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Herald on Sunday editorial: Brown has questions to answer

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Len Brown with his wife Shan Inglis. Photo / Doug Sherring
Len Brown with his wife Shan Inglis. Photo / Doug Sherring

What agony this week must have been for the Mayor of Auckland, his wife and family. Their public ordeal will be less important to them than the one they are facing in private but, among the many families damaged by an extra-marital affair, very few have to endure their crisis with the sordid details in the daily news.

Len Brown of course should have considered this possibility before he let down his wife and their daughters. But he would have expected it to remain no business of anybody else. New Zealanders do not normally pry into the personal relationships of people in public office. Even political opponents in this country generally observe a code of personal privacy.

That code has been cast aside this week by a small coterie of the mayor's opponents who worked for his nearest rival, John Palino. Having lost the election fairly, squarely and predictably last Saturday, they were not content with credit for a better than expected vote, they set about on Sunday to destroy the winner.

They used - in the worst sense of the word - the woman involved in the affair. Bevan Chuang was soon to regret the affidavit she signed last Sunday. She is by no means blameless, any more than the mayor, but she did not deserve the cruel manipulation she suffered from the Palino people.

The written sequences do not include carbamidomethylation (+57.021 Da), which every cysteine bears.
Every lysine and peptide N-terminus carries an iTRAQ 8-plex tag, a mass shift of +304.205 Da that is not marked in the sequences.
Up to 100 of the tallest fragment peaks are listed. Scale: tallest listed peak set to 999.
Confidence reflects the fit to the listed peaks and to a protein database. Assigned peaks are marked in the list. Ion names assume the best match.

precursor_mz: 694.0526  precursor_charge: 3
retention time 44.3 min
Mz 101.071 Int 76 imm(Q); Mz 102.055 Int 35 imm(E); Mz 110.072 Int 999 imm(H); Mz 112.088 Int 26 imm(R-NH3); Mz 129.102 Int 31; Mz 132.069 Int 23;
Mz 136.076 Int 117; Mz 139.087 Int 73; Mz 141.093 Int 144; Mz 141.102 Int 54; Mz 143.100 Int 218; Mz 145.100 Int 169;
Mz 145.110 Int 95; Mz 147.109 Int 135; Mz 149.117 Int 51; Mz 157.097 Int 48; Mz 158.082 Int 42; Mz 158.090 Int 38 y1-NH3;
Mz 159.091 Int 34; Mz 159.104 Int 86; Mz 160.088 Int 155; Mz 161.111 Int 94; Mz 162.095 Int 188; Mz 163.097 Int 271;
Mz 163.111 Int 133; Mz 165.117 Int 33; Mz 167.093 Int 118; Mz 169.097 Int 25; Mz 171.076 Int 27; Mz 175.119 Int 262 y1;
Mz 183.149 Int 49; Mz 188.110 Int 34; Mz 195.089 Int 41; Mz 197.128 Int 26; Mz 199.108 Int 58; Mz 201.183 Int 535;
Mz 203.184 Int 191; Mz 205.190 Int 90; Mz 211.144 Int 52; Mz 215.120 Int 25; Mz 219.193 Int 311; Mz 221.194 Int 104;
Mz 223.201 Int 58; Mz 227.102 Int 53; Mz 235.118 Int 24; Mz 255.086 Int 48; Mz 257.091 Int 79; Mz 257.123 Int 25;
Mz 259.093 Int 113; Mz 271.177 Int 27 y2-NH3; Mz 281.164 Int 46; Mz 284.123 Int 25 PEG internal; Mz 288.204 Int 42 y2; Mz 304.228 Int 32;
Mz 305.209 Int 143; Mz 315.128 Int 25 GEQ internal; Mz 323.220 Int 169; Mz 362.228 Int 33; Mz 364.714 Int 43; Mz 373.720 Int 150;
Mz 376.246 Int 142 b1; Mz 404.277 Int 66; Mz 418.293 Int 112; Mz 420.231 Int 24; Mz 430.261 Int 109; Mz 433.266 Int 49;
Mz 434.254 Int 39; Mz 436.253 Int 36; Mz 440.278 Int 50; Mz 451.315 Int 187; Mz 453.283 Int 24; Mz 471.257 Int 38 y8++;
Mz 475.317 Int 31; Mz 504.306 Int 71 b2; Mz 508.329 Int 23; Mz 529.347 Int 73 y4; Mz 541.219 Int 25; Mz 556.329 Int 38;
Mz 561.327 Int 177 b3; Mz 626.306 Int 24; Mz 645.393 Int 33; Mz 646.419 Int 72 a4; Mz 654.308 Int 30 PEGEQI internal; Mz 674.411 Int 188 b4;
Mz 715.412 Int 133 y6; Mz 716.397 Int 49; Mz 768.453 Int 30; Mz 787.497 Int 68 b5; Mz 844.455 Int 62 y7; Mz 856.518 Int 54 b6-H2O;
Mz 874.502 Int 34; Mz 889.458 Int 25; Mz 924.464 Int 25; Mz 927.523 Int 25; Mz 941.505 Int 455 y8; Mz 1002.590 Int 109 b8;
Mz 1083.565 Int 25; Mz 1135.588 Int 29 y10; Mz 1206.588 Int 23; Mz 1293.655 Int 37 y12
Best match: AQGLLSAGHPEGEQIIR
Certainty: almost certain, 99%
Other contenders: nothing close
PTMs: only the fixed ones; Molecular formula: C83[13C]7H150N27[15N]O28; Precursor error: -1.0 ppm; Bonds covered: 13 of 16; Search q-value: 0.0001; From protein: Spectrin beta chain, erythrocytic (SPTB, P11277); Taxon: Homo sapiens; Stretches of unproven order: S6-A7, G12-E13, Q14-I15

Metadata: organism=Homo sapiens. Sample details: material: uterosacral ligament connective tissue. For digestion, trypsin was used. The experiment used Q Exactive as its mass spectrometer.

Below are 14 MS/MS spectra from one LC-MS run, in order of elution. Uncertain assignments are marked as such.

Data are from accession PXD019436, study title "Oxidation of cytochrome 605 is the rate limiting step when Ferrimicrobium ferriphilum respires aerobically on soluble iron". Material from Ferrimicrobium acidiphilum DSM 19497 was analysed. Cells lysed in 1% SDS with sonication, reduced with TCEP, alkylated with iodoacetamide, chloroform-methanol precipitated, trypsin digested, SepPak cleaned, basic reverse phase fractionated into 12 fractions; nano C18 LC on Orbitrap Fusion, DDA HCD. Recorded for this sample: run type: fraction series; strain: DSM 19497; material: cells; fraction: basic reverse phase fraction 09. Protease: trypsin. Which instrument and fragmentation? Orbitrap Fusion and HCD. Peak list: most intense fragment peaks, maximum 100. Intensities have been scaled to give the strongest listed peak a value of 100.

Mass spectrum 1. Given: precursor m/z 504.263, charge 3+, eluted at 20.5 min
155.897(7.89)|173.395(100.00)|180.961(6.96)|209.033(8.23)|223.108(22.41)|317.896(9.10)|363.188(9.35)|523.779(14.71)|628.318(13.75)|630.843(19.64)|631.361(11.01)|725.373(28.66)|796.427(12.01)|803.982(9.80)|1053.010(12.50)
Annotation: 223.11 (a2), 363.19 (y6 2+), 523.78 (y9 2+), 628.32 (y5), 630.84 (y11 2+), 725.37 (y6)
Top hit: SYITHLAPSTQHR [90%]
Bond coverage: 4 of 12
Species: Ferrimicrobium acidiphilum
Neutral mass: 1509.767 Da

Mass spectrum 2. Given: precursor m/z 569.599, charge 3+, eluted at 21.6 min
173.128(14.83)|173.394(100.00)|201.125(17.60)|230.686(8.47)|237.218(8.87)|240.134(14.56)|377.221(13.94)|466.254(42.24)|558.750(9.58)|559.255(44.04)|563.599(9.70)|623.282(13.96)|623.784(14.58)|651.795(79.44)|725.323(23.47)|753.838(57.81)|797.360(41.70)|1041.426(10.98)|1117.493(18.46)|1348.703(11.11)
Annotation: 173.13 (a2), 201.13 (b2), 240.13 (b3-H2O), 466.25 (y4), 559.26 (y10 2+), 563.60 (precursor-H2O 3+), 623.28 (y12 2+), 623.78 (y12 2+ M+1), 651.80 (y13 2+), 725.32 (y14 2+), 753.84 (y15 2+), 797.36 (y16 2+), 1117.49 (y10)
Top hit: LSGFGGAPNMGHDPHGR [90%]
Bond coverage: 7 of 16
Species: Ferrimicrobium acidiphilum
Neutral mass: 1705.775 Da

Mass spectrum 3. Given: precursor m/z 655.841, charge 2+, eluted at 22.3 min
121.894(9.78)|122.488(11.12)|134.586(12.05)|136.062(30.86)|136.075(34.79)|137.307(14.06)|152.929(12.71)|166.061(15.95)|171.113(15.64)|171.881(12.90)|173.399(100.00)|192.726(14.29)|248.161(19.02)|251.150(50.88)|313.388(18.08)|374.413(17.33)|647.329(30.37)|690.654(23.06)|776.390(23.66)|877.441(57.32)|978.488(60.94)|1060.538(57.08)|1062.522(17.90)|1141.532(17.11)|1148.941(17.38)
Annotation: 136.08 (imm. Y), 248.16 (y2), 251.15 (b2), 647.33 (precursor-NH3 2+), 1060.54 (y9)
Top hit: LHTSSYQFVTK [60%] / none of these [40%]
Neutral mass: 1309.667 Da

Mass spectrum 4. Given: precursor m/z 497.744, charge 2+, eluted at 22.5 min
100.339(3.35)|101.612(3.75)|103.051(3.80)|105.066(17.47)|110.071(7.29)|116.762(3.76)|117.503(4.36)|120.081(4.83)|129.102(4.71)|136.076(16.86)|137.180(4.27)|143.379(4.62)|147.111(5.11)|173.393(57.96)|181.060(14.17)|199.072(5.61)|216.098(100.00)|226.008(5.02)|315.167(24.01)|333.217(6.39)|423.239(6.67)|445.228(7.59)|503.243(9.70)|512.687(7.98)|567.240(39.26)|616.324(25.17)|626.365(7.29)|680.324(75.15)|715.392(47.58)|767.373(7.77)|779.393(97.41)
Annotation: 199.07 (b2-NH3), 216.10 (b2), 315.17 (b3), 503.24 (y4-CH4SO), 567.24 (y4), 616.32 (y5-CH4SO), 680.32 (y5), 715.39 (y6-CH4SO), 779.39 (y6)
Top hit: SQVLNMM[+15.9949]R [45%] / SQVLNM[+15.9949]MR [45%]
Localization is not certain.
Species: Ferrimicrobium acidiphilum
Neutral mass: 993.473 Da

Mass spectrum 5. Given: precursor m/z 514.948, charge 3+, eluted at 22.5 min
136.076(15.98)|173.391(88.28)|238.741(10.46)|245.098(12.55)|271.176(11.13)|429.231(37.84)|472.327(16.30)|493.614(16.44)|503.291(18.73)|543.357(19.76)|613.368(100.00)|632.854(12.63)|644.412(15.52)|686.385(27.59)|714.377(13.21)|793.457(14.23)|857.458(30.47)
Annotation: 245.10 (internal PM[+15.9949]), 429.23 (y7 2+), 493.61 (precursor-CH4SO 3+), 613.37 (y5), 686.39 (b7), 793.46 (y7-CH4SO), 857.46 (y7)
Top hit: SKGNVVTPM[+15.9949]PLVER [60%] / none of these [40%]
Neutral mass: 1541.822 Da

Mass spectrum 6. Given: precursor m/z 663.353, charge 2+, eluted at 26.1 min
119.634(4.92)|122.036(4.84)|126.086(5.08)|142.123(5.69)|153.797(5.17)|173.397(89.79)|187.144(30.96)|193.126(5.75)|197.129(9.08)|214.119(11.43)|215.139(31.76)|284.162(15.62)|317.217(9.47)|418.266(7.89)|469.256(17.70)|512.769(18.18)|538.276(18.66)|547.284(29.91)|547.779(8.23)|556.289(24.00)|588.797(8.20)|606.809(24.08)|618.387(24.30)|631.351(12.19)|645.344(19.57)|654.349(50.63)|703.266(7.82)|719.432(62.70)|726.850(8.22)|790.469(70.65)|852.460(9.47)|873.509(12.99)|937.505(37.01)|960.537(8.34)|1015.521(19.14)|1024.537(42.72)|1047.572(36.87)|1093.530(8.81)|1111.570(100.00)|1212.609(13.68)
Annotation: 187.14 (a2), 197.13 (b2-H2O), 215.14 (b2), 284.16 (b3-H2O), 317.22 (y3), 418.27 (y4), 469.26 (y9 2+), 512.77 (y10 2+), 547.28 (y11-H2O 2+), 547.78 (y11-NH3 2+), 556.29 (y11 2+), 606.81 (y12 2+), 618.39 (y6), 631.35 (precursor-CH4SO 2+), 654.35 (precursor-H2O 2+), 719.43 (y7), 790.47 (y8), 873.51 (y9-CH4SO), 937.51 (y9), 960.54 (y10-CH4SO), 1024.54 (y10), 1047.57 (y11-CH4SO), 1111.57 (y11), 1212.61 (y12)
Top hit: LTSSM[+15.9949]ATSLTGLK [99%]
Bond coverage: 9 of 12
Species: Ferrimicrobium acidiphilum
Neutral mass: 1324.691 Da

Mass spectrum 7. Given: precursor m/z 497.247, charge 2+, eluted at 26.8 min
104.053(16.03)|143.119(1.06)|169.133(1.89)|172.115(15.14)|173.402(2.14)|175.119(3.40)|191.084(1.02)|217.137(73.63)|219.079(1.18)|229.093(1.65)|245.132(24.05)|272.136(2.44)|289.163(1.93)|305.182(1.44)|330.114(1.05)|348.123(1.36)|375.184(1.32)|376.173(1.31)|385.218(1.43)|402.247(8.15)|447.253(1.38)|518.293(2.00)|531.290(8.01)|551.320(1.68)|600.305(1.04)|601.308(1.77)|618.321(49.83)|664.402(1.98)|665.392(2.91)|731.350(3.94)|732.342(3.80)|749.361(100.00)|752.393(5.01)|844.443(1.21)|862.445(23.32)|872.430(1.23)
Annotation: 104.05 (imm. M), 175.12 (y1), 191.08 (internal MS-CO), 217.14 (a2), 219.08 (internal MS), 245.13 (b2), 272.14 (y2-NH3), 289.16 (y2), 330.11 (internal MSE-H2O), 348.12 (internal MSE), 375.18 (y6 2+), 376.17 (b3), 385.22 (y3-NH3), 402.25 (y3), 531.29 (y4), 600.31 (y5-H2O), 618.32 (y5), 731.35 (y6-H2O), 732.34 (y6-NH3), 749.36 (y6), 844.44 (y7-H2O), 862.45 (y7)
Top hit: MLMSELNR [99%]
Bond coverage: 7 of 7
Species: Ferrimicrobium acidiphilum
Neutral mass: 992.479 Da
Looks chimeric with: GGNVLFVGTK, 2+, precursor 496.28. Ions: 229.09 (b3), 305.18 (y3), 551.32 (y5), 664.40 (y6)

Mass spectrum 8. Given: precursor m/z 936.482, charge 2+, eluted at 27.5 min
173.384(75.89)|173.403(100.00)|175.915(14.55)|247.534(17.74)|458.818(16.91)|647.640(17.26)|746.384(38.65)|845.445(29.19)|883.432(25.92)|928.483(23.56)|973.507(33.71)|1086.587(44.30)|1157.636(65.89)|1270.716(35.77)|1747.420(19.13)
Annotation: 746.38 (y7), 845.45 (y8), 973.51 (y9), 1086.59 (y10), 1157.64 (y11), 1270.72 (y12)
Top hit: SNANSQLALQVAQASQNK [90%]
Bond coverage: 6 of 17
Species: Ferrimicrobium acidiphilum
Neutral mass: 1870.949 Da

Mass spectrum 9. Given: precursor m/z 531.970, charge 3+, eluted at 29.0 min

Palino himself denies any knowledge of the dirty work done in his cause, as does his campaign manager John Slater, a former National Party president and a veteran organiser of right-wing tickets in Auckland local politics. It is hard to believe they were unaware of a scheme that could change the game. Slater's son Cameron was planning to post Chuang's bombshell on his blog site.

Perhaps the worst specimen in this bunch is a newcomer to New Zealand and its politics, Luigi Wewege. His email exchanges with Chuang suggest he wormed his way into her affections only to get evidence of her affair with the mayor.

When eventually she agreed to sign the affidavit written for her she says she was at a low ebb after the election, having missed out on the local board. Her name was not put on the website but, given everything else it published about her, that anonymity lasted about three hours.

She and Brown have been targets of tactics foreign to this country's politics but that is of little help to Brown now. The affair in itself is a private matter but some of the questions it raises are of legitimate public interest. Most importantly, has Chuang received any benefit from the council with the help of the mayor?

We know he put in a word for her for a job in the Art Gallery. Was her previous experience suited to the job? Was she the best applicant? On what basis did the mayor recommend her?

Did she receive any other benefits in the form of contracts, as the co-ordinator of the New Lynn night markets or in any other role? Has she been associated with any resource or planning consents? The council needs to thoroughly check these records for the two years of the affair.

The mayor has put himself in circumstances where any benefit he has helped her gain is also a personal benefit to him and he ought to resign. But if there have been no gains of that nature, and the whole sad affair has cost the ratepayers no additional expense, Aucklanders ought to allow him to get on with the projects he has started.

The voters have re-elected him for good reasons that remain good. He has caused a private tragedy, it is not yet a public outrage.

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